In this respect the book was an eye opener and expanded impressions I gathered from my employment there. There wasn't much in the book about how consultants actually work or what the day to day work is like. The perspective of the writer seems to be to blend hero worship with hero dislike. The result is a mishmash of mischaracterizations, probably of little interest to outsiders.

Here is a little peek from my years. You can compare this with what you find in the book to see if it expands your understanding.

I entered the "Firm" as an associate in the early to mid 1970's, a time of turmoil outside and weakness within. As the director of the Washington D.C. office of a minor competitor, I had recently beat McKinsey out of two prestigious assignments in real estate, a field where McKinsey had no credible capability but wanted to establish a foothold. I was also a consultant to the National Academy of Sciences in new town development feasibility. But my employer was sinking fast.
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30 of 42 people found the following review helpful By John Gibbs TOP 1000 REVIEWER on September 5, 2013
Format: Paperback
McKinsey consultants, in becoming an indispensable part of government and corporate decision making at the highest levels, have helped invent what we think of as American capitalism and spread it to every corner of the world, according to Duff McDonald in this book. At the same time, McKinsey has been implicated in a striking list of failures.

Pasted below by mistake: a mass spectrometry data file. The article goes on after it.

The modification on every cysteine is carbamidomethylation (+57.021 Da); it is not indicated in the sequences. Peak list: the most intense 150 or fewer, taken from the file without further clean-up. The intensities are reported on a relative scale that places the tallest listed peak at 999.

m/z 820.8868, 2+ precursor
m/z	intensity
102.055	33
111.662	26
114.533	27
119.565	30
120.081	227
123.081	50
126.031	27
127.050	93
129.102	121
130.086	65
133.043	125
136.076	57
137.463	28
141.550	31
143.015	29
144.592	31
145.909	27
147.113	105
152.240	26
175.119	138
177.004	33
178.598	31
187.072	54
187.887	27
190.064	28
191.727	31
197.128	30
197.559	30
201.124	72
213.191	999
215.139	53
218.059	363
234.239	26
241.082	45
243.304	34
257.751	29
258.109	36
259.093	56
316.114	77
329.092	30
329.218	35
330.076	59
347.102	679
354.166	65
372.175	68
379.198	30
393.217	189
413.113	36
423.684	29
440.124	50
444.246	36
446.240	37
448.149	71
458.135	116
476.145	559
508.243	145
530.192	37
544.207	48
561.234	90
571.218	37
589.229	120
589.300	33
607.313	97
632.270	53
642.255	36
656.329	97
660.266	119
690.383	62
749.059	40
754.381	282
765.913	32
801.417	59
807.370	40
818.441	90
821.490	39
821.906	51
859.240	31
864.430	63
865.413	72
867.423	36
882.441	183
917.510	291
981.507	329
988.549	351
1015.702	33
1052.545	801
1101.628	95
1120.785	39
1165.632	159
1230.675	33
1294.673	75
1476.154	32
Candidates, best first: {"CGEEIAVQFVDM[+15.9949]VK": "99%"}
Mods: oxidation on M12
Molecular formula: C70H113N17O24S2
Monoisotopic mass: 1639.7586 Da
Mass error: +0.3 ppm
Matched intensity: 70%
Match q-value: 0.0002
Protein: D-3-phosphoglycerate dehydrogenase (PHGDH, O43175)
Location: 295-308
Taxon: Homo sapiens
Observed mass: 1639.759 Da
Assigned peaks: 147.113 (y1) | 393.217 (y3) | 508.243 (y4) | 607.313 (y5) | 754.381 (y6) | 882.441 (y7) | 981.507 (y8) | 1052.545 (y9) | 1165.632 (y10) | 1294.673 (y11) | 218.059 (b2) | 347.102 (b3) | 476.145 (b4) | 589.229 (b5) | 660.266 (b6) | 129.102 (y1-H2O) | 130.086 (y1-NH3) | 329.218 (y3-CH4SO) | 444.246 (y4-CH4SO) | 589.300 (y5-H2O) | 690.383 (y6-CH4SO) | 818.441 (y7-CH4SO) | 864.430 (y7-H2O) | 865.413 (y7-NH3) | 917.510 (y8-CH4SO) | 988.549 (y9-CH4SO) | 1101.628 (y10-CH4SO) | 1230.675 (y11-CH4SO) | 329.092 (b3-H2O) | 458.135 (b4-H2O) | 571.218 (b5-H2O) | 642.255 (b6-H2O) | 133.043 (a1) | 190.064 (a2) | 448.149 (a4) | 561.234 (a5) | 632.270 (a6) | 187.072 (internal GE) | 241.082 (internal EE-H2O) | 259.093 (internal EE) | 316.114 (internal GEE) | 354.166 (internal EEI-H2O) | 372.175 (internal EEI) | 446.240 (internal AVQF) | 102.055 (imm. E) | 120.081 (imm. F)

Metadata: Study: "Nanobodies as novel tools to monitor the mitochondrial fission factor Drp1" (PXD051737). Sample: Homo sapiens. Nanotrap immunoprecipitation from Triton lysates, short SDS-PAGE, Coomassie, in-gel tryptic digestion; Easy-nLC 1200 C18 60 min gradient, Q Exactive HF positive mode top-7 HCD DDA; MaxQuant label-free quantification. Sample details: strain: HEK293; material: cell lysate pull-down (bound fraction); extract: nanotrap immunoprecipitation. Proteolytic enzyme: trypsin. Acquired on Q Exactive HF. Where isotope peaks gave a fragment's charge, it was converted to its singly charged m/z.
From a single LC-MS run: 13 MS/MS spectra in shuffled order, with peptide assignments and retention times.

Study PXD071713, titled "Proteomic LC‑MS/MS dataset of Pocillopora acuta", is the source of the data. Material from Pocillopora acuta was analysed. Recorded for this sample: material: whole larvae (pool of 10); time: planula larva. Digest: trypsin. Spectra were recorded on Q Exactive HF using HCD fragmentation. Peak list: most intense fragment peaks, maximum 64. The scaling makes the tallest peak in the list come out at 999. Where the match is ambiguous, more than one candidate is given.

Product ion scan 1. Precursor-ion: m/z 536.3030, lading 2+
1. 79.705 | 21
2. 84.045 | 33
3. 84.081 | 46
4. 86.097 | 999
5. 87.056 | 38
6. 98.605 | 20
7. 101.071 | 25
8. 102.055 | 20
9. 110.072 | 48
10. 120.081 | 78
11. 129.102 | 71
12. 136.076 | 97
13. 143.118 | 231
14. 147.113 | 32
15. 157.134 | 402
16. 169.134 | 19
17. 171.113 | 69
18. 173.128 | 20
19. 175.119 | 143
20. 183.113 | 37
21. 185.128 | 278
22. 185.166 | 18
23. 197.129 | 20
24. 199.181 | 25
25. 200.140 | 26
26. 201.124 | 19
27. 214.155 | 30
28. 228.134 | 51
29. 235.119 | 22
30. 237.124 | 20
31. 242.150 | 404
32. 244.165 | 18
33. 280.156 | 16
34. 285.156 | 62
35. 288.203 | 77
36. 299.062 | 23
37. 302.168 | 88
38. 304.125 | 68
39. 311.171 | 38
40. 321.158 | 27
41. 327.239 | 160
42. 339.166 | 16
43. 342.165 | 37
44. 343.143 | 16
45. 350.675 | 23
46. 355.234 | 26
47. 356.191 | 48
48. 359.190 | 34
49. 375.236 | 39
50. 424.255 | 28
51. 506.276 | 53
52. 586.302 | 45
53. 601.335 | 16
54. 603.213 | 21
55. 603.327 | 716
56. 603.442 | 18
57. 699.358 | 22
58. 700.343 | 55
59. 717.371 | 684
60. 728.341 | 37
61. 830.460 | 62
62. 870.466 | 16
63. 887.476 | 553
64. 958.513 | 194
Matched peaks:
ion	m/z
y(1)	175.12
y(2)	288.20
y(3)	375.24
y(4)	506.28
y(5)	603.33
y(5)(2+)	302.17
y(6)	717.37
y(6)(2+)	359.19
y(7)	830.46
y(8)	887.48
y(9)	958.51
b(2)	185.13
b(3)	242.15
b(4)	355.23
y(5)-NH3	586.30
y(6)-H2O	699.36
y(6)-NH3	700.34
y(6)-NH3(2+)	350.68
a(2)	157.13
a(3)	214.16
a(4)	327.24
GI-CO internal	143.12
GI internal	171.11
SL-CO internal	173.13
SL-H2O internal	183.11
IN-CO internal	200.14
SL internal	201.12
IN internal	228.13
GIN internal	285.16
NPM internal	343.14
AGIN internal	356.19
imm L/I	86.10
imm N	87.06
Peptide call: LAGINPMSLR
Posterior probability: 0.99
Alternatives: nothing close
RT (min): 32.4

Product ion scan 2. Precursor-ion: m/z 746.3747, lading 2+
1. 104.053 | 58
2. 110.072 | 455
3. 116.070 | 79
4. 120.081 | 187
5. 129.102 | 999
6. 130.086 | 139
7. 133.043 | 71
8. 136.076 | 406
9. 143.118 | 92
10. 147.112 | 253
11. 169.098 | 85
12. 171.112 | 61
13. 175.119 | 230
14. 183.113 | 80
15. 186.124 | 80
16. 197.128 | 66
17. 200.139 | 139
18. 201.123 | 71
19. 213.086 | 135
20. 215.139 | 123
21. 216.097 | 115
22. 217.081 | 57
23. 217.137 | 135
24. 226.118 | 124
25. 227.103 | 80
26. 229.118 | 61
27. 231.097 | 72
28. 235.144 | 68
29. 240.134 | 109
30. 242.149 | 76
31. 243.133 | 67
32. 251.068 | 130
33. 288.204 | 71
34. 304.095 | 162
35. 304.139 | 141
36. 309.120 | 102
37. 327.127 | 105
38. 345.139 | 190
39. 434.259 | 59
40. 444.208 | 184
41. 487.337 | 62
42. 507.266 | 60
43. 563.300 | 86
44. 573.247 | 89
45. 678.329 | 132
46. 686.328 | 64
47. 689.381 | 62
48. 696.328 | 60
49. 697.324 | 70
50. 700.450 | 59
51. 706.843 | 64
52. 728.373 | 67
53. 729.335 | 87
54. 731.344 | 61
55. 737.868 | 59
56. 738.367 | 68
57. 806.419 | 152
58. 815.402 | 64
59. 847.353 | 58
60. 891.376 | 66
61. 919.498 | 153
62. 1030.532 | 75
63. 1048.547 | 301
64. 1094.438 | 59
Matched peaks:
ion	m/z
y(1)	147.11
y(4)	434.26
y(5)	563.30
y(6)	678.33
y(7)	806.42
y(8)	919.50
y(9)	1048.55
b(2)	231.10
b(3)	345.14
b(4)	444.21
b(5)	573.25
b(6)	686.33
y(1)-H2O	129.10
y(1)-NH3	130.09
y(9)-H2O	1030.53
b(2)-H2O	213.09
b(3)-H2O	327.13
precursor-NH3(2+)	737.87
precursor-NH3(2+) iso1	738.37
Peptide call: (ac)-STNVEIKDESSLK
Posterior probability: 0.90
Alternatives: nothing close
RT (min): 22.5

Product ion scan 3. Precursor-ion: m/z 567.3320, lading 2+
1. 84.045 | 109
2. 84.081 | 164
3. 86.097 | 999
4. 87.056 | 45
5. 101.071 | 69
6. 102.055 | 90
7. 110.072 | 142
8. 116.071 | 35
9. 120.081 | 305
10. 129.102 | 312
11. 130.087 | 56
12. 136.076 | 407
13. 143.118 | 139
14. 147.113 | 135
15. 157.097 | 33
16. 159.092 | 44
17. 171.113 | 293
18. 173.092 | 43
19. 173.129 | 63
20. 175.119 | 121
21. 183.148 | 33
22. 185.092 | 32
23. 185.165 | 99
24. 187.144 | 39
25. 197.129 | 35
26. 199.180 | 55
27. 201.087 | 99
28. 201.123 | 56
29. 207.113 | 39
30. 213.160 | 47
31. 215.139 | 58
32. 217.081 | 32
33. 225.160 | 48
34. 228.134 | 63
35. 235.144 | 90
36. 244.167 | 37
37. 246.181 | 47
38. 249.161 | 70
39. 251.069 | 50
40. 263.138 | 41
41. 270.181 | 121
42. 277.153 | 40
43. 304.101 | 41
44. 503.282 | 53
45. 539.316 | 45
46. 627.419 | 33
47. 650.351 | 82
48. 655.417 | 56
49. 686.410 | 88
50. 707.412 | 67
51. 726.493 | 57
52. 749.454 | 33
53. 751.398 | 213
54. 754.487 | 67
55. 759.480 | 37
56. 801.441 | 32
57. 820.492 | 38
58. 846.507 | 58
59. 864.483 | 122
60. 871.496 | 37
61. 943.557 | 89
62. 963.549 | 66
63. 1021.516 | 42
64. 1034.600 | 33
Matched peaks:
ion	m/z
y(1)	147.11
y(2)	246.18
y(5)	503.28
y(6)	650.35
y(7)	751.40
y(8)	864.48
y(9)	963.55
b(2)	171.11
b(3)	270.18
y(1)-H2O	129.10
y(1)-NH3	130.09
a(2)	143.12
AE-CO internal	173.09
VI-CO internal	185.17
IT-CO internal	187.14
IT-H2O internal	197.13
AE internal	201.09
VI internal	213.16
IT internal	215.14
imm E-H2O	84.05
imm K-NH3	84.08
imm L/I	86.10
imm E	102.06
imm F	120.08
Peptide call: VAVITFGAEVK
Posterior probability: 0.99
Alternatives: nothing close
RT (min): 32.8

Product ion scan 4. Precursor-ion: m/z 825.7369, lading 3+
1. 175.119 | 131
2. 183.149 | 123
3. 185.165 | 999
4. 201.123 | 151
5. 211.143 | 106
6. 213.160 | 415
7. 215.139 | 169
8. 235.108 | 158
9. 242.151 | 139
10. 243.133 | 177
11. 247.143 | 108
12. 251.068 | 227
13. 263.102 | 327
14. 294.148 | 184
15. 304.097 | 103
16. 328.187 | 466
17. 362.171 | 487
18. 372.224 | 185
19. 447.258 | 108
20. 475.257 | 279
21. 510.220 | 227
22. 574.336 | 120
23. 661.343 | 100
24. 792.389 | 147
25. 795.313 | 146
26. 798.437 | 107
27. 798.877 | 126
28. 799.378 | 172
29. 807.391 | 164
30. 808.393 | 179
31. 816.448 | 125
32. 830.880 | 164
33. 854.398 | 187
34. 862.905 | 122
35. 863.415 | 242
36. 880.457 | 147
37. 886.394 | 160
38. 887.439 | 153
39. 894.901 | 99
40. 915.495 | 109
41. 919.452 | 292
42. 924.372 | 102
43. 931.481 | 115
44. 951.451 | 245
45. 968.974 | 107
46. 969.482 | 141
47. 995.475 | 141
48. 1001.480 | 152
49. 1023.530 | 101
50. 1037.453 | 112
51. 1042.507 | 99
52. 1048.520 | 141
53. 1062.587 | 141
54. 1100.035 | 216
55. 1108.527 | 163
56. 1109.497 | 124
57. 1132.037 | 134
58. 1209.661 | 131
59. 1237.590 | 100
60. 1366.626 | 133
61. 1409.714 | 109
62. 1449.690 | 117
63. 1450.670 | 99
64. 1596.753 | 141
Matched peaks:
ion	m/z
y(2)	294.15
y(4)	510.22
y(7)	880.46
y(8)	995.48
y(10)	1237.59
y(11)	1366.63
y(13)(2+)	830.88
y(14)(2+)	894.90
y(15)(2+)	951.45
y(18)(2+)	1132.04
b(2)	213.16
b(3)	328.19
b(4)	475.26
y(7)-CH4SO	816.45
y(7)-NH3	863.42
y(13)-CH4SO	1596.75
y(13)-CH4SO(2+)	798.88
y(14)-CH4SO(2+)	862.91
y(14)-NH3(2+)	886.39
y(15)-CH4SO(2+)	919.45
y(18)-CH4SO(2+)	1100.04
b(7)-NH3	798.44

The book describes how James McKinsey, an accounting lecturer, wrote an influential book on budgeting for corporations and then started up business in the mid 1920s as James O McKinsey & Company, Accountants and Management Engineers. He soon developed a General Survey Outline as a system for understanding all aspects of a company including finances, organisation and competitive positioning.

The firm subsequently grew to a position of great influence with its distinctive values and operational methods. A downturn in the 1970s led to a focus on systematic knowledge building. In the 1990s when Rajat Gupta (subsequently convicted of insider trading) was managing director, the firm focused more on money than on its core values, according to the author, but subsequent managing directors have brought a return to the core values.

A very significant percentage of the largest companies and governments in the world use the services of McKinsey and pay very handsomely for the privilege. The question which the book raises is whether the services provided are worth the cost, and the author's answer is a qualified yes. Some companies seem to have received very bad advice, and other companies seem to have been paying fees for too long a period of time, but on the whole McKinsey's clients seem to have benefited.

While the book provides interesting perspectives on the history and business of one management consulting firm, it also provides some valuable lessons for anyone involved in the management of other types of professional services firms.